Shortly after flight controllers ask Flight 11 to climb to 35,000 feet, the transponder stops transmitting. A transponder is an electronic device that identifies a plane on a controller's screen and gives its exact location and altitude. Among other vital functions, it is also used to transmit a four-digit emergency hijack code. Flight control manager Glenn Michael later says, “We considered it at that time to be a possible hijacking.” [MSNBC, 9/15/01; Christian Science Monitor, 9/13/01; Associated Press, 8/12/02] Initial stories after 9/11 suggest the transponder is turned off around 8:13 a.m., but Pete Zalewski, the flight controller handling the flight, later says the transponder is turned off at 8:20 a.m. [MSNBC, 9/11/02 (B)] The 9/11 Commission places it at 8:21 a.m. [9/11 Commission Report, 6/17/04] Colonel Robert Marr, head of NEADS, claims the transponder is turned off some time after 8:30 a.m. where the Flight 11 hijack was first detected a.m. [ABC News, 9/11/02]
People and organizations involved: Robert Marr, Glenn Michael, Pete Zalewski
          

(8:13 a.m.): Flight 11 Hijacked, but Pilot Makes No Distress Call

      
Flight 11's manifest. Such details on other flights haven't been released. One version of where the hijackers and murdered passenger Daniel Lewin sat is marked, but there are competing versions of the seat numbers.
The last routine communication takes place between ground control and the pilots of Flight 11 around this time. Flight controller Pete Zalewski is handling the flight. Pilot John Ogonowski responds when told to turn right, but immediately afterwards fails to respond to a command to climb. Zalewski repeatedly tries to reach the pilot, even using the emergency frequency, but gets no response. [Boston Globe, 11/23/01; New York Times, 10/16/01; MSNBC, 9/11/02 (B); 9/11 Commission Report, 6/17/04] Flight 11 is apparently hijacked around this time. One flight controller says the plane is hijacked over Gardner, Massachusetts, less than 50 miles west of Boston. [Nashua Telegraph, 9/13/01] The Boston Globe notes, “It appears that the hijackers' entry was surprising enough that the pilots did not have a chance to broadcast a traditional distress call.” It would only have taken a few seconds to press the right buttons. [Boston Globe, 11/23/01] Yet flight attendant Amy Sweeney appears to witness three of the hijackers storming the cockpit around 8:20 a.m. [Los Angeles Times, 9/20/01 (C)] This would imply that, at most, one or two hijackers enter the cockpit at this time, before the others do.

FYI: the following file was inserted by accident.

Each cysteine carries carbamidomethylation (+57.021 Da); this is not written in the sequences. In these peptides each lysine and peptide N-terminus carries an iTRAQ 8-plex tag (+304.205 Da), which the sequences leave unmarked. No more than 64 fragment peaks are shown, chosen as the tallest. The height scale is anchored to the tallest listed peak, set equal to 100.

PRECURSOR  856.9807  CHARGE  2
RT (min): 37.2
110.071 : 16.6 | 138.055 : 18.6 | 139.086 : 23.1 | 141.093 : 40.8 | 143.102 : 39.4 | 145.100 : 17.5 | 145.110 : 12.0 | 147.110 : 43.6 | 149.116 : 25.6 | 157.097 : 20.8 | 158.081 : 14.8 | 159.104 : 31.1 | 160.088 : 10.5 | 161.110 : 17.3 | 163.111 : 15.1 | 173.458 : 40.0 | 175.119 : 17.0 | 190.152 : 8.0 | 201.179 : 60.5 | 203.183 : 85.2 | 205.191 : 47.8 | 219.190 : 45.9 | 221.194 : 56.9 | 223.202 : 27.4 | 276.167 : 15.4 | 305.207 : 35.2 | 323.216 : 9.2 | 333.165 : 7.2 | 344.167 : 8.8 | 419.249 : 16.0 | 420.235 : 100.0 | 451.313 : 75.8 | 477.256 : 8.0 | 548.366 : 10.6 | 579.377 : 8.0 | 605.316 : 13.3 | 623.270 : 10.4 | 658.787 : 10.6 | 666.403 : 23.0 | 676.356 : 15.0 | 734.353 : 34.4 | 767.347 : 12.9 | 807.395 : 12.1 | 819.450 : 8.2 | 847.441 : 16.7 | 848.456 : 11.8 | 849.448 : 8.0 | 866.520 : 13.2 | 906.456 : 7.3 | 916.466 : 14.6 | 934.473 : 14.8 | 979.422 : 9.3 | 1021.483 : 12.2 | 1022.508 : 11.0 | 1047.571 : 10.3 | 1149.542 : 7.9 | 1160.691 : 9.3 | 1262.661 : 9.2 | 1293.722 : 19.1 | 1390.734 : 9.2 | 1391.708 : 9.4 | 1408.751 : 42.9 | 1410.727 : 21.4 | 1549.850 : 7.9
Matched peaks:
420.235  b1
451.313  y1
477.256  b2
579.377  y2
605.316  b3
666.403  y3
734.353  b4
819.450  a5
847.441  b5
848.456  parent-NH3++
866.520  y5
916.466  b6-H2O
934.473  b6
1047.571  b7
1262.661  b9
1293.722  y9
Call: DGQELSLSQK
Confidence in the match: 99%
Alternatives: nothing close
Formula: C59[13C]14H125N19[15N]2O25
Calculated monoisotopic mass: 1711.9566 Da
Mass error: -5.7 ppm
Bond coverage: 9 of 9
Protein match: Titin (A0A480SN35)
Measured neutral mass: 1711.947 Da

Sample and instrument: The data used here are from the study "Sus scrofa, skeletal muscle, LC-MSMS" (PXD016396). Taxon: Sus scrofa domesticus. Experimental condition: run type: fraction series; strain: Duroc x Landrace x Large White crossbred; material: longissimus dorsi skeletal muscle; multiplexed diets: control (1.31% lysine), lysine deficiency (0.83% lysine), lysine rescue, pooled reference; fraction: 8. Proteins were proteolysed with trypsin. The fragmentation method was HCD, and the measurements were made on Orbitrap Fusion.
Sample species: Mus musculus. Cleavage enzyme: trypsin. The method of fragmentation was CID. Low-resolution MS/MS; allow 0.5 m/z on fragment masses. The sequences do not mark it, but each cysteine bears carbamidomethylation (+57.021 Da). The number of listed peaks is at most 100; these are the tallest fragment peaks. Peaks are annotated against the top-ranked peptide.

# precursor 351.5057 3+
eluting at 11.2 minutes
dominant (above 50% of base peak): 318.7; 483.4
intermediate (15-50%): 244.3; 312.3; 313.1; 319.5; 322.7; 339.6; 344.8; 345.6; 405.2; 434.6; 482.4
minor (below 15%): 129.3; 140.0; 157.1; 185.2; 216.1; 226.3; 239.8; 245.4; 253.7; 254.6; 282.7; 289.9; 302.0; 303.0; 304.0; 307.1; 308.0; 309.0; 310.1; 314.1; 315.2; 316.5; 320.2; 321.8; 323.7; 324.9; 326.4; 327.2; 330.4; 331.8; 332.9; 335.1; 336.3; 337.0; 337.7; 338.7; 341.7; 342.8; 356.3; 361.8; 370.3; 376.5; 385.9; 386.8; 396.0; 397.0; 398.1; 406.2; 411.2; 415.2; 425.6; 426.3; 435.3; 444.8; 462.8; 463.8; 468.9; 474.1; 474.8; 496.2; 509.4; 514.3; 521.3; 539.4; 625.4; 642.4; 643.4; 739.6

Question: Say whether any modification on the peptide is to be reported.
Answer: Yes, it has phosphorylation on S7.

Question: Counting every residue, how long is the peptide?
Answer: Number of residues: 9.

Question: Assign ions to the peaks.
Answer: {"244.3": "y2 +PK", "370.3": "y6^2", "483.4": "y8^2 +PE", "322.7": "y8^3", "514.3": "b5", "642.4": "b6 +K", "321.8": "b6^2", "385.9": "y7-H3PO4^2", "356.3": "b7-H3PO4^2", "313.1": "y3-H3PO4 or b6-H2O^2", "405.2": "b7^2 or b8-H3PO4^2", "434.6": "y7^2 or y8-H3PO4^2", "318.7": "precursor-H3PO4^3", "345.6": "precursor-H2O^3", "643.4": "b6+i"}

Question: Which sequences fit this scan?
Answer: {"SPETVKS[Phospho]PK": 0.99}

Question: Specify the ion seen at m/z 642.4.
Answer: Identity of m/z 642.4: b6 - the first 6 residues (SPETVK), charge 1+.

People and organizations involved: Madeline ("Amy") Sweeney, Pete Zalewski
          

(After 8:14 a.m.-8:38 a.m.): Flight 11 Pilot Repeatedly Pushes Talk Back Button

      
John Ogonowski.
At some unknown point after the hijacking begins, the talkback button is activated, which enables Boston flight controllers to hear what is being said in the cockpit. It is unclear whether John Ogonowski, the pilot of Flight 11, activates the talkback button, or whether a hijacker accidentally does so when he takes over the cockpit. A controller later says, “The button [is] being pushed intermittently most of the way to New York.” An article later notes that “his ability to do so also indicates that he [is] in the driver's seat much of the way” to the WTC. Such transmissions continue until about 8:38 a.m. [MSNBC, 9/15/01; Christian Science Monitor, 9/13/01]
People and organizations involved: Boston flight control, John Ogonowski
          

(8:15 a.m.): Flight Controllers Cannot Contact Flight 11

       Two Boston flight controllers, Pete Zalewski and Lino Martins, discuss the fact that Flight 11 cannot be contacted. Zalewski says to Martins, “He won't answer you. He's nordo [no radio] roger thanks.” [Guardian, 10/17/01; New York Times, 10/16/01 (C); CNN, 9/17/01; MSNBC, 9/11/02 (B)]
People and organizations involved: Lino Martins, Pete Zalewski
          

(Before 8:20 a.m.): Hijackers Attack Passenger on Flight 77

      
Daniel Lewin.
Four hijackers get up from their seats and stab or shoot passenger Daniel Lewin, a multimillionaire who once belonged to the Israel Defense Force's Sayeret Matkal, a top-secret counterterrorist unit. Lewin is sitting in front of one of the three hijackers in business class. An initial FAA memo regarding the flight states that Satam Al Suqami shoots Lewin at 9:20 a.m. The time is certainly a typo; perhaps 8:20 a.m. is meant? The killing is mentioned in a phone call from the flight that starts at 8:20 a.m. [UPI, 3/6/02; ABC News, 7/18/02; Washington Post, 3/2/02 (B)]